Little Boy Gone: Lawrence Ferlinghetti, the bad boy of the Beat Generation – poet, painter, counterculture entrepreneur who discovered Jack Kerouac and published The Scream by Allen Ginsberg defying censorship in a battle that changes America by expanding the boundaries of its freedom of expression – has spanned an entire century savoring the sweet taste of many freedoms and experiencing planetary and personal tragedies. Always with the spirit of the child: the one who animated him throughout his life, the narrator of his latest book, Little Boy precisely, published in 2019, when it crossed the hundred years mark. He would have turned 102 on March 24th.
A multi-faceted character – protagonist of beat culture but with his own poetics different from that of the authors he launched as publisher and founder of City Lights, the San Francisco bookstore that was for decades the libertarian heart of the American West Coast – Ferlinghetti has always considered himself an atheist anarchist while continuing to cultivate a his personal religiosity. As when, in his verses, he imagines a Paradise without the suffocating surveillance of the guardian angels. We asked him about his relationship with the afterlife when we interviewed him two years ago, while he was blowing out a hundred candles. Religious I ?. And then he declined, in Italian, his catechism: Mangia bene. Laugh often. Love very much. Yet he said he was happy to have spent the last 70 years of his life in the city that has the name of a saint: Because an Italian city that brings me back to my roots right from the name and because San Francesco was a great anarchist philosopher.
California was the final landing place for a troubled youth: orphaned since childhood in New York (his father from Brescia, Carlo, died of a heart attack before his birth; his mother, Clemence Albertine, of Portuguese origin, even in an asylum), Lawrence was raised by his uncles and then by adoptive parents until his enrollment in the Navy on the eve of the Second World War.
Witness to the Normandy landings (who lived as a ship’s captain of escort) and, the following year, of the horrors of the atomic bomb in Nagasaki, where he arrived seven weeks after the explosion, Ferlinghetti studied at Columbia University after the war and then at the Sorbonne in Paris, where he absorbed a robust dose of European culture. Returning to America at the end of the 1940s, he was attracted, like so many others, by the race towards the West, towards the last frontier: Go West, young man and I too, like millions of others, started running towards that blindfolded siren.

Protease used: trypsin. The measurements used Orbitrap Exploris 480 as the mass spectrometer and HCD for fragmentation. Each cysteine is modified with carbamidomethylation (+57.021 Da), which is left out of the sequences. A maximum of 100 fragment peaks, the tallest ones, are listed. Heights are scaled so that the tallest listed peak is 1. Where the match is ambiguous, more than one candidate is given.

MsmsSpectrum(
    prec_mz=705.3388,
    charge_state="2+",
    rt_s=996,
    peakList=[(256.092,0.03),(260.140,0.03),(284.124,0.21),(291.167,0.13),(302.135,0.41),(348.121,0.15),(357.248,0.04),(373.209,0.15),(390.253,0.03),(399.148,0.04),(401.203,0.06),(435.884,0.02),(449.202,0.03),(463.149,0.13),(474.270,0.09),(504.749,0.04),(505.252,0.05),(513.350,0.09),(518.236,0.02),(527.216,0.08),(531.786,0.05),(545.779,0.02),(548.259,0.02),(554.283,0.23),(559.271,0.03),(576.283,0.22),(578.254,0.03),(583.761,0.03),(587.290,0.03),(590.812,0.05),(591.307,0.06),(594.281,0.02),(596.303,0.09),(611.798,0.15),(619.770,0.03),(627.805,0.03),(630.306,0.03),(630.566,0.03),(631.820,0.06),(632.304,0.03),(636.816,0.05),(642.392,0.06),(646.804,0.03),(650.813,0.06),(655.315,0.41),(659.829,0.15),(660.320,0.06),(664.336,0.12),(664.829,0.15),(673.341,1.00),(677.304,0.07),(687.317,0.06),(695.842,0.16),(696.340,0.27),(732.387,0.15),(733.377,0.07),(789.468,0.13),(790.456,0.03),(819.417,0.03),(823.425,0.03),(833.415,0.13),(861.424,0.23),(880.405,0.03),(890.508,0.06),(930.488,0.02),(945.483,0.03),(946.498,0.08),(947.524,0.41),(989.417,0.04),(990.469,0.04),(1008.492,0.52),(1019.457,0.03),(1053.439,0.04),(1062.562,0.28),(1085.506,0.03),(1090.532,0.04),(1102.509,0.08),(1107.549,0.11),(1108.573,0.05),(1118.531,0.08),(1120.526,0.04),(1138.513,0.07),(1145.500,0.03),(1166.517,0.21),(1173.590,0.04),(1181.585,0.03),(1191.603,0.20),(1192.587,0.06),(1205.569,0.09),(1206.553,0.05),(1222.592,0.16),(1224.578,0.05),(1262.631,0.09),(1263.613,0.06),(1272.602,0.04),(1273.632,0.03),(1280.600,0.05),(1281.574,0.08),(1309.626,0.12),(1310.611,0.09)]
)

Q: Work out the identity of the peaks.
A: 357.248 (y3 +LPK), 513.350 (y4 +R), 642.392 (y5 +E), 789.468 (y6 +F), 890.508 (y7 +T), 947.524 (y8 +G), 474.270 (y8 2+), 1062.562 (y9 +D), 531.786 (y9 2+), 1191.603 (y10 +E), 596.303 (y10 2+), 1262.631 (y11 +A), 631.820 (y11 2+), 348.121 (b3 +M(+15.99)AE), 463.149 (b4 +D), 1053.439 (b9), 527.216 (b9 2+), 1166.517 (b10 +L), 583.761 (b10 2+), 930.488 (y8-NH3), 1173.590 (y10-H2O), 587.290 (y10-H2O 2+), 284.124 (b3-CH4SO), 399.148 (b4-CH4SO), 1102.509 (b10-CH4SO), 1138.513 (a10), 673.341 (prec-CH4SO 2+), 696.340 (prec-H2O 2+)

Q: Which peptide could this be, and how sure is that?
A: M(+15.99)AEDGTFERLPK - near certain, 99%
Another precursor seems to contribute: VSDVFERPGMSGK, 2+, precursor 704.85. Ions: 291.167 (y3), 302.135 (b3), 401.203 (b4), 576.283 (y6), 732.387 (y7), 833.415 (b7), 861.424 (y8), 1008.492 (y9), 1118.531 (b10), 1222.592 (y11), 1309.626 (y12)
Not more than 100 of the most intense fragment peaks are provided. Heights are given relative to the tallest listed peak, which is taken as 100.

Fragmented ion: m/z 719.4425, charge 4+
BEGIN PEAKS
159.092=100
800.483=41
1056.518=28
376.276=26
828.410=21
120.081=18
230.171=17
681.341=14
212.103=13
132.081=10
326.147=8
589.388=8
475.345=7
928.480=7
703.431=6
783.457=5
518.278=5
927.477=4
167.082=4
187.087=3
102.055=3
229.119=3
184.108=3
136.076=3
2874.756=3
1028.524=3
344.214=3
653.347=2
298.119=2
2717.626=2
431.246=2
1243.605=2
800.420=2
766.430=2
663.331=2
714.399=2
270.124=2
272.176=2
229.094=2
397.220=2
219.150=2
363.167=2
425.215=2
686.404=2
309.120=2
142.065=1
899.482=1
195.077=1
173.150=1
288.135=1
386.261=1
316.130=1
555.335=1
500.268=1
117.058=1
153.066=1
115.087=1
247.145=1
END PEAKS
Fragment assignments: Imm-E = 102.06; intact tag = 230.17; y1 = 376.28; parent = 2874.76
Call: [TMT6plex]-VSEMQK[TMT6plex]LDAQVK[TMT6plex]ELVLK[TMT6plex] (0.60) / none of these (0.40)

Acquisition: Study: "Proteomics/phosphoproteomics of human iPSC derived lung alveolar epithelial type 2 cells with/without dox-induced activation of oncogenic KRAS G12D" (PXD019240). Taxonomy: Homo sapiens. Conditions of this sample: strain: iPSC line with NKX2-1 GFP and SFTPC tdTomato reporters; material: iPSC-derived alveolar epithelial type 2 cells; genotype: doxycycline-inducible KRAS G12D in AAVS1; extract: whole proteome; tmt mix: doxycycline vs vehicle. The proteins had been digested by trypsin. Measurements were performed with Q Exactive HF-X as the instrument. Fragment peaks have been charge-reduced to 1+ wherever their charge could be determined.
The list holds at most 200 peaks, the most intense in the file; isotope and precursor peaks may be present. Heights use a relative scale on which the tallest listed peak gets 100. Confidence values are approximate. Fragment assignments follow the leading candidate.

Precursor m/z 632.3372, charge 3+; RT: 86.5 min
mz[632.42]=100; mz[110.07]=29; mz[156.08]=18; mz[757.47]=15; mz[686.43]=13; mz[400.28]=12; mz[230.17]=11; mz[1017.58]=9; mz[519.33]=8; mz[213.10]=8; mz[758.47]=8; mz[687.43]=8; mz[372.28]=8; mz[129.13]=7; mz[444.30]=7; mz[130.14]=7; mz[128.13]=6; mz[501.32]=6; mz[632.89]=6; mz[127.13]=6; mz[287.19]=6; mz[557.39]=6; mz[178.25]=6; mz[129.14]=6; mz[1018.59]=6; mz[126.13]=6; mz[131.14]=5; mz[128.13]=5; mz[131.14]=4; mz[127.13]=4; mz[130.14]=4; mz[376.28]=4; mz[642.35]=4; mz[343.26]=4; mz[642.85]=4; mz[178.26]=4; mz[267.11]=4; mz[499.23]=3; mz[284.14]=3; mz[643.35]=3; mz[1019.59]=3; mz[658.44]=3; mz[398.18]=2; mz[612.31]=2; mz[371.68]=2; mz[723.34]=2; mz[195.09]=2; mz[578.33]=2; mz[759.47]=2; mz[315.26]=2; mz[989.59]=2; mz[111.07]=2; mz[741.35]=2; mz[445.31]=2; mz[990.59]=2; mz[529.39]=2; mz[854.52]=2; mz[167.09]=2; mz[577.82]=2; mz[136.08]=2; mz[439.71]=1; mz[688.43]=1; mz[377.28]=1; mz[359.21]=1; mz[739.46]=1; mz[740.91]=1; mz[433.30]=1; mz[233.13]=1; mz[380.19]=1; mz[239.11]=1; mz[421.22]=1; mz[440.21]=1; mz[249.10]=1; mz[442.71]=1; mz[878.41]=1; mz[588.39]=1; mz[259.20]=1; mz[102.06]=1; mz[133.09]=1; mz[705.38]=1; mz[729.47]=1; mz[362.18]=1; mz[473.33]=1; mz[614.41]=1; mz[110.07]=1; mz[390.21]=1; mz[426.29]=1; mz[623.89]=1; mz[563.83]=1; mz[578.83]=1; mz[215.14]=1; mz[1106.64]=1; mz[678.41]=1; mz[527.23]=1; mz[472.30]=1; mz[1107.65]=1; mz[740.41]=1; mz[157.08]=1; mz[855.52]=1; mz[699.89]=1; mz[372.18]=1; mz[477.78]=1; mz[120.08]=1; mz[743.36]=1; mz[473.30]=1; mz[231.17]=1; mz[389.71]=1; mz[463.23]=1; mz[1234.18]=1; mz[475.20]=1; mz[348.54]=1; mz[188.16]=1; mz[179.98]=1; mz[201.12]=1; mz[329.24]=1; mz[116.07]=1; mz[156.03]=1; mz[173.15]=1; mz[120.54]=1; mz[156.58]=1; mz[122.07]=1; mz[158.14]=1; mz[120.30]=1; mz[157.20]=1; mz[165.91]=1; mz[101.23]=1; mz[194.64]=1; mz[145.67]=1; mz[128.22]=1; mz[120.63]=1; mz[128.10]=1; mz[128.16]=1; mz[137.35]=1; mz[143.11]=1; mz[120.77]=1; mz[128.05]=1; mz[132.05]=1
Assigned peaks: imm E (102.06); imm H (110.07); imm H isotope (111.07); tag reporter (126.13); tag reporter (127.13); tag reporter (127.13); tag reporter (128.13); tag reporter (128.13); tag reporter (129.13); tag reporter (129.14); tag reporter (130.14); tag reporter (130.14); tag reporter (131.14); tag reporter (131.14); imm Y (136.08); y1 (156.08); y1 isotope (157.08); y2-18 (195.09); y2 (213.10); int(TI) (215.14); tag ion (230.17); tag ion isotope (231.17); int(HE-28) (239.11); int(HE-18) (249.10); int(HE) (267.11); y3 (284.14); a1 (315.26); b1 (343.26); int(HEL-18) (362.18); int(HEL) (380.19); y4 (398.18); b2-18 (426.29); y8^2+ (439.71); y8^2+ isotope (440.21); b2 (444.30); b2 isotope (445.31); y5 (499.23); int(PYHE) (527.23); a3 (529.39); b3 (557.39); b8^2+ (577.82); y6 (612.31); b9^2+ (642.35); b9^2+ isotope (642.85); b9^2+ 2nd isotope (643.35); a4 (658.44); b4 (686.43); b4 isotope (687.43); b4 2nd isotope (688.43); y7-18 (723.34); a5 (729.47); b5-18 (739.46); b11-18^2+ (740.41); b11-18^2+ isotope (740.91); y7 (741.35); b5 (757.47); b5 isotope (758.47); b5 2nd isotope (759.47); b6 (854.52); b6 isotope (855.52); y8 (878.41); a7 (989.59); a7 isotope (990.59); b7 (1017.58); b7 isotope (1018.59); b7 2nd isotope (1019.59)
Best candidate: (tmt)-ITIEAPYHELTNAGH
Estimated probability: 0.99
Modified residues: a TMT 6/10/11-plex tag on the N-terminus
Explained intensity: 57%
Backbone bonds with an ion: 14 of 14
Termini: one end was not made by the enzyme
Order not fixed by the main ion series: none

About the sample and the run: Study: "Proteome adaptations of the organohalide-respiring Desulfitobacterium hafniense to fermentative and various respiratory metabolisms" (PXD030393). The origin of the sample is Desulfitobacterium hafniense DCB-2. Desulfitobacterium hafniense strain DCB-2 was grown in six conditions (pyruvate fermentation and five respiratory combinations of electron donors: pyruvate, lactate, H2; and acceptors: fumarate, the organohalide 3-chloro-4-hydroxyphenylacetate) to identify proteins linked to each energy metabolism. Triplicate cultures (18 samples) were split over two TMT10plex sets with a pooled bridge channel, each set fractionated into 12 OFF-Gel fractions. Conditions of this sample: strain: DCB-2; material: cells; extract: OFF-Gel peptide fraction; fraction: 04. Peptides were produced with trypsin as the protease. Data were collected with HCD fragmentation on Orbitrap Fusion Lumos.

Lawrence arrives in 1950 in a San Francisco that is still a big country more than a metropolis. The illusions of a prosperous and triumphant America soon fade and he begins parallel careers as a poet and culture manager. In 1953 he opened City Lights, two years later he founded the publishing house of the same name, in 1958 he published Coney Island of the mind, his masterpiece (one million copies sold, many for a collection of poems) with the child that Ferlinghetti never often has to be engaged in reconstructing, in his imagination, the first meeting between the parents he has never known, on a bumper cars at the Coney Island amusement park.
Meanwhile, he becomes friends with the writers of the Beat Generation, by William Burroughs to Allen Ginsberg, to Jack Kerouac who he describes as having returned disillusioned from a trip to Mexico on the road… which for sociologists becomes the symbolic story of the end of American innocence. Ferlinghetti their agent and the fighter who fights for their freedom. Publishing in the 1950s The Scream, Ginsberg’s psychedelic ballad, full of obscene phrases and situations, means defying censorship: Lawrence gets the check and that work will become the manifesto of the Beat Generation.
But Ferlinghetti was also a political activist, painter, animator of movements avant-garde like the post-futurist one of Fluxus which links it even more to Italy and to Francesco Conz’s Verona.
In recent years Lawrence, who told us to consider Pier Paolo Pasolini the greatest intellectual of the twentieth century, linked to another Italian, Mauro Aprile Zanetti, a Sicilian intellectual transplanted to California: a chief evangelist of artificial intelligence companies who dedicated themselves to Ferlinghetti and also became his eyes as the poet was losing his sight. Together with Ferlinghetti’s son, Lorenzo, Mauro remained close to him until the end: my elf, the poet said about him. An elf with wings on his feet, all heart and spring: that’s why it’s called April.
Two years ago, with his last anarchist energies, he told us to dream a mass occupation of the White House leading toimpeachment of President Trump. Instead it was Trump’s fans who occupied Congress. Who knows what he would have said. We are left with only the ending of his latest book: a cry of despair.
February 23, 2021 (change February 23, 2021 | 9:04 pm)